02-23-2015, 05:48 AM
The FAA changed thier guidance for ATC check-in purposes too; from the AIM:

Breezy Six One Three Romeo Experimental (omit
“Experimental” after initial contact).

Mike Macon
02-23-2015, 10:25 AM
Breezy Six One Three Romeo Experimental (omit
“Experimental” after initial contact).

I may be doing it wrong but I believe that is only for initial contact to a control tower. I never use "experimental" when talking to ATC for flight following, etc.

Low Pass
02-23-2015, 12:36 PM
Well, if you Rocket people are going to be like Glasair and Lancair people and not use Experimental call sign, then please enunciate well.

Couple of years ago, I found myself sharing the pattern with an invisible Aeronca. Made a couple of T&Gs trying to spot the plane - clearly a very stealthy and fast Aeronca, but only saw another RV. Finally realized it was the RV who couldn't speak well, but needed to let us know he was actually in a Rocket.

1001001
02-23-2015, 01:35 PM
Well, if you Rocket people are going to be like Glasair and Lancair people and not use Experimental call sign, then please enunciate well.

Couple of years ago, I found myself sharing the pattern with an invisible Aeronca. Made a couple of T&Gs trying to spot the plane - clearly a very stealthy and fast Aeronca, but only saw another RV. Finally realized it was the RV who couldn't speak well, but needed to let us know he was actually in a Rocket.

I don't see it as such a vanity issue as a safety one. I fly out of a field with a fair number of experimentals, including a number of RVs, Pittses, and other types. I have seen days when three or four different types (more than one of each) of experimental were in the pattern and/or arriving and it would have been helpful for keeping track of who was making which call if the pilots had identified their types rather than just saying "experimental."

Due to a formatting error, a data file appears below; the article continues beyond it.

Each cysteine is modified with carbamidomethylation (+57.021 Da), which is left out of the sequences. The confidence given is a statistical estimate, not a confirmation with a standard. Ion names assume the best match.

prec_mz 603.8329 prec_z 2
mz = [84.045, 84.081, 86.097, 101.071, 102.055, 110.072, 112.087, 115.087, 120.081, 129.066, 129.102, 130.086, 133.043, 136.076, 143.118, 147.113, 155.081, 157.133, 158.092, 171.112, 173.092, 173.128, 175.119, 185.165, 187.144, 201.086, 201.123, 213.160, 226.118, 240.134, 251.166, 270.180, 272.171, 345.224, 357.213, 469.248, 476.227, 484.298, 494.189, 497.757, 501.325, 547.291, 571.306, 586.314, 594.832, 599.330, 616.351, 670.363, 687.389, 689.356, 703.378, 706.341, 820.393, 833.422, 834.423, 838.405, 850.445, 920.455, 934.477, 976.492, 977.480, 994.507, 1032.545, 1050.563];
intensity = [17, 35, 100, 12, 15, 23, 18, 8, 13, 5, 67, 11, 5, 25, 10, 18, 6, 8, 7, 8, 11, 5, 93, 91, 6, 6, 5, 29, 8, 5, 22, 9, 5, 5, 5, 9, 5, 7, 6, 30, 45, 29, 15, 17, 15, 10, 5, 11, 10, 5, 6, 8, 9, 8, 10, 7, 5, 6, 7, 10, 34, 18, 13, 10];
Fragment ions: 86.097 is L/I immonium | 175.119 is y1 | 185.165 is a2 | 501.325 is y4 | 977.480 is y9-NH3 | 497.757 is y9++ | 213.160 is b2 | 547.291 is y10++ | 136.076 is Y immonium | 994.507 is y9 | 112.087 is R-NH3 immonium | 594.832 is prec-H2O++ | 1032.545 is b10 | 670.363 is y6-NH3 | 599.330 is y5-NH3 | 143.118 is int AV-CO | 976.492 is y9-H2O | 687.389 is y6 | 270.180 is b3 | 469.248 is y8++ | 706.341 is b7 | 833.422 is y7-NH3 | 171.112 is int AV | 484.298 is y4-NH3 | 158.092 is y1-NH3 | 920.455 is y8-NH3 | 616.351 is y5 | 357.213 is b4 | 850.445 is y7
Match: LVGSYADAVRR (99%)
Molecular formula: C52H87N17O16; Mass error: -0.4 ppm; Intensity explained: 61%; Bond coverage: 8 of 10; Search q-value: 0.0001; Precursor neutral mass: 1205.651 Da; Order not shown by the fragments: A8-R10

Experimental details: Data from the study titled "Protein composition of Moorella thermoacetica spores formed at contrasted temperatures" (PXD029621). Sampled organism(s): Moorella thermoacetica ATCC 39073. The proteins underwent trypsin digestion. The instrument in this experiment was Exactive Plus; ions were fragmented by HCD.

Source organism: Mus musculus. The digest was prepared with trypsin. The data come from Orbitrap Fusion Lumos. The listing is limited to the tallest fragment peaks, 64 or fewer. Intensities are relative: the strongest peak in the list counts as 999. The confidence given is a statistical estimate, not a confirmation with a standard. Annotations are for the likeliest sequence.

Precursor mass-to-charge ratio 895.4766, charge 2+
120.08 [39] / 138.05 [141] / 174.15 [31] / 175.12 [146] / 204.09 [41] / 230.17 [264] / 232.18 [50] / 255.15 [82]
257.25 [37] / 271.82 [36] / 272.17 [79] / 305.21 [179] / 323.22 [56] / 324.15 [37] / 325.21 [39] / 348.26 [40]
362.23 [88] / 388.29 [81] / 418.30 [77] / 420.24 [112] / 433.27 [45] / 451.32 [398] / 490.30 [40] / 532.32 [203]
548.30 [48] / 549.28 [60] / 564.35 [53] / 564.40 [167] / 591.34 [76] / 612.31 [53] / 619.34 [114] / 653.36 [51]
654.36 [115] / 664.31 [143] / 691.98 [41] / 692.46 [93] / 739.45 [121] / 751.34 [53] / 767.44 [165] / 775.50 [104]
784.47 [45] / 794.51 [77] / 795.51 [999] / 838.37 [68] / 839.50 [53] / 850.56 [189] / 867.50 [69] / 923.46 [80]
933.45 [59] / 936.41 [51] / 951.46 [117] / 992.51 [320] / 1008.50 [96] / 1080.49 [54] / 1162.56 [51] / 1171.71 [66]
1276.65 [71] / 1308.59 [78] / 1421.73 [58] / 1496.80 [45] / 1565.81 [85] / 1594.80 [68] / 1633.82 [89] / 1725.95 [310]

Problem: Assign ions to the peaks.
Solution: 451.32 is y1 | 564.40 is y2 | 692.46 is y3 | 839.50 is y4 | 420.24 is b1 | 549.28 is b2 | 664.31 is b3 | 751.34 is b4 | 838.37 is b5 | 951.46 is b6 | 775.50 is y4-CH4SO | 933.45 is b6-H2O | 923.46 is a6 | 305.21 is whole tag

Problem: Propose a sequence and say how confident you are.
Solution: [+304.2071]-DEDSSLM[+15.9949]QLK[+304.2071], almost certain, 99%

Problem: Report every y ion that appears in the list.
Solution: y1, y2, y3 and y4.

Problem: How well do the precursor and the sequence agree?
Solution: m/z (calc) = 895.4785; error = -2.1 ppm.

F1Boss
02-23-2015, 04:24 PM
[QUOTE=Low Pass;961832]Well, if you Rocket people are going to be like Glasair and Lancair people and not use Experimental call sign, then please enunciate well.

Snip

"You Rocket people"? Really? Would you care to rephrase that?

By saying type, you now can understand the performance of the ship in the pattern with you; "experimental" doesn't provide you with any useful parameters. Example: thinking you heard Aeronca, you looked for a slow and low as opposed to a fast-climbing ship. That fact that you heard it wrong gives you no basis for you to bash the guy. Heck, if you heard him wrong, maybe he DID say "Experimental Rocket" so you would know what sort of plane was in the pattern with you. Much safer that way, don't ya think?

Last I understood, radio calls at uncontrolled airports were not 'required' in any case. I can fly my Aeronca there as much as I want, but I have to be aware that most others will expect a radio call, but that won't ever happen with that particular ship: no electrics!

In the immortal words of Sgt. Hulka, "Lighten up, Francis!"

Carry on!
Mark

chrispratt
02-23-2015, 04:42 PM